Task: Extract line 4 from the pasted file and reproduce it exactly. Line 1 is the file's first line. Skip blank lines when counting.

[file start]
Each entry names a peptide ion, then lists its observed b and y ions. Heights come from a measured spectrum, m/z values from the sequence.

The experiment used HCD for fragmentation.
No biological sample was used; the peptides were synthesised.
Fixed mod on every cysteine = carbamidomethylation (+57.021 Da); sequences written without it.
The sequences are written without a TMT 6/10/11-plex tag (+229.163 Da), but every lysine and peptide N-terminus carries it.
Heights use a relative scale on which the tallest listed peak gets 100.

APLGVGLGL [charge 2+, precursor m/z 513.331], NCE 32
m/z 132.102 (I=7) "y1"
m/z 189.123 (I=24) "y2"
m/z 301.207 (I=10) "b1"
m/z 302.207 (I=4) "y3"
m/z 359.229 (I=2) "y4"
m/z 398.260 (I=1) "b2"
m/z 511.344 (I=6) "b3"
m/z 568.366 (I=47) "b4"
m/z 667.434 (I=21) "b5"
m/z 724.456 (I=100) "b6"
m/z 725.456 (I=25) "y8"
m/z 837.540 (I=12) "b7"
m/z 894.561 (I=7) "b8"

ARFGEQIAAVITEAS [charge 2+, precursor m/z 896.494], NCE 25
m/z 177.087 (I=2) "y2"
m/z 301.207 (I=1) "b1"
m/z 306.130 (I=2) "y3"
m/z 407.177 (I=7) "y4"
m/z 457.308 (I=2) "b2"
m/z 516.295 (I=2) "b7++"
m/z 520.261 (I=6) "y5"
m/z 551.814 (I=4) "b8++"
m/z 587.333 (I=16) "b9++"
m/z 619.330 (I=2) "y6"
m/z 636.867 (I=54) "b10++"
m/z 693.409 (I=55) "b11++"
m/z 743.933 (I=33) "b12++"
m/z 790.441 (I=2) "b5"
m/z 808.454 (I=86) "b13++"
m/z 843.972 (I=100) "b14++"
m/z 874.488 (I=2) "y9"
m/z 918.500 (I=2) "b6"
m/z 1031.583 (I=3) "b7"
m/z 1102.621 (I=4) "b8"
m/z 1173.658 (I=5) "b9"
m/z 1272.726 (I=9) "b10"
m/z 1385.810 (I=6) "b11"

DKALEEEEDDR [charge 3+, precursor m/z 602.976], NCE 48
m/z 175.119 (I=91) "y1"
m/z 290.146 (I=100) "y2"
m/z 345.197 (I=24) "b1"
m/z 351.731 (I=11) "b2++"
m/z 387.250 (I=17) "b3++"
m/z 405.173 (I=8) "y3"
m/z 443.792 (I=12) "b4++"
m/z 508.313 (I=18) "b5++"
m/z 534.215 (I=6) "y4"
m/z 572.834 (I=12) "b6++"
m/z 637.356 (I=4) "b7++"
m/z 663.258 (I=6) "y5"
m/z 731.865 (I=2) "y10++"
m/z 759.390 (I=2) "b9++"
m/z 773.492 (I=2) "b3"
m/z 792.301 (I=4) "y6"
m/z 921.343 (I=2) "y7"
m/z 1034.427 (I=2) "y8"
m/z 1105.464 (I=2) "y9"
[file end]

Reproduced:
Fixed mod on every cysteine = carbamidomethylation (+57.021 Da); sequences written without it.